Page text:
Window Closing for Democrats to Clinch Biden's Agenda as Congress Returns

As the House and Senate return from recess this week, congressional Democrats are gearing up for a year-end sprint to unify their fractured caucus behind a spending bill that's crucial to President Joe Biden's agenda, and make deals on raising the debt limit and government spending to avoid a federal shutdown.

Further complicating matters, the House select committee investigating the January 6 Capitol riot will hold a vote Tuesday on a recommendation report for the Justice Department to bring charges of criminal contempt against former President Donald Trump's adviser, Steve Bannon, for flouting a congressional subpoena issued last month.

Infrastructure and Spending Bills

When congressional lawmakers return to Capitol Hill, the Democratic-controlled House and Senate will have only 10 legislative days to meet House Speaker Nancy Pelosi's October 31 deadline to pass both the $1.2 trillion bipartisan infrastructure bill and a multi-trillion-dollar spending bill known as the Build Back Better Act.

The infrastructure vote was delayed earlier this month amid a standoff between progressives and moderates in the party over the size, scope and priorities of the $3.5 trillion spending bill, which Biden expects to shrink to $2 trillion. Both sides are still yet to agree on a final price tag.

Among the major investments, the "hard infrastructure" bill includes funding for roads and highways, bridges, broadband development, water support, and airport projects. The "human" spending bill provides funding to fight climate change, Medicare expansion, and free two-year community college.

Progressive leaders and moderates still need to iron out sticking points in the larger package, including health care expansion, funding to reduce climate change, and limits on the price of prescription drugs.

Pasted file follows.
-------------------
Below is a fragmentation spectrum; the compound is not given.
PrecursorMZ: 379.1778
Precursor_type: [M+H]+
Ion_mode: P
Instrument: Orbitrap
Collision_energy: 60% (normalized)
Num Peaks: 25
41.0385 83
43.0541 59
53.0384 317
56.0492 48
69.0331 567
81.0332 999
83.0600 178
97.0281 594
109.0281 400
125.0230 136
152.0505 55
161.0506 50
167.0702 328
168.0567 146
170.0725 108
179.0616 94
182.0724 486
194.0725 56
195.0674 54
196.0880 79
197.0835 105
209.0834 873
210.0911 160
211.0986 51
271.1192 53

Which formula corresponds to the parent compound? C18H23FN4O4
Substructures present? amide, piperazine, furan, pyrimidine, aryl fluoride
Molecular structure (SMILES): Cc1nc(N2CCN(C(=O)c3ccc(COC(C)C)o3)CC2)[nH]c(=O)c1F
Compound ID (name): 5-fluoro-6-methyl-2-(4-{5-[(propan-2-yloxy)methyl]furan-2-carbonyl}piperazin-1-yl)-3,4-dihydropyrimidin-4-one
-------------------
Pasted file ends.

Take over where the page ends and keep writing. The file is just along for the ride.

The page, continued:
Democratic leadership intends to pass both bills in tandem. With a narrow majority in the House and an evenly split Senate, Pelosi could delay the vote again to December if the party is unable to reach a consensus.

Looming Government Shutdown and Debt Ceiling Disaster

With hours left until a partial shutdown, Biden signed a short-term spending bill into law on September 30 to keep the federal government funded until December 3—the new deadline for Congress to pass another funding bill.

Democrats pushed through the temporary measure amid a showdown with Republicans over lifting the debt ceiling, a limit on the amount the federal government is permitted to borrow.

A default, which has never once occurred throughout U.S. history, would have a disastrous impact on the nation, individual states, and global economies.

Republicans refused to help raise the debt ceiling, insisting it's the "sole responsibility" of Democrats due to the power they hold in the White House and both chambers of Congress. However, they did agree to help Democrats overcome a procedural hurdle and pass a temporary extension to fund the government through December 3.

"I write to inform you that I will not provide such assistance again if your all-Democrat government drifts into another avoidable crisis," Senate Minority Leader Mitch McConnell said in a letter to Biden.

Democrats need at least 10 Senate Republican votes to pass the measure. Both parties now have until the new deadline to negotiate their unresolved partisan stalemate.

Bannon's Contempt Vote

A Democratic-controlled House select committee investigating the events of January 6 is expected to vote Tuesday to recommend charges of criminal contempt against Steve Bannon for defying a congressional subpoena.

If approved, the full House must then vote on the recommendation report. If it passes the House, the report will be sent to the Department of Justice, which will make the final decision on whether to enforce the prosecution.

The face-off with Bannon is just one element of an escalating congressional probe into the Capitol insurrection, with over a dozen subpoenas issued so far and a lack of compliance among Trump allies.

Democrats have vowed to aggressively challenge Bannon's defiance, signaling their determination to avoid the lengthy standoffs that occurred under the Trump administration over congressional subpoenas.

During Trump's four years in office, legal battles over the flouting of subpoenas continuously delayed attempts to examine his White House and federal agencies.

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President Joe Biden, accompanied by Speaker of the House Nancy Pelosi (D-CA) arrives at the U.S. Capitol to meet with members of the House Democratic caucus on October 1, 2021 in Washington, DC. Win McNamee/Getty Images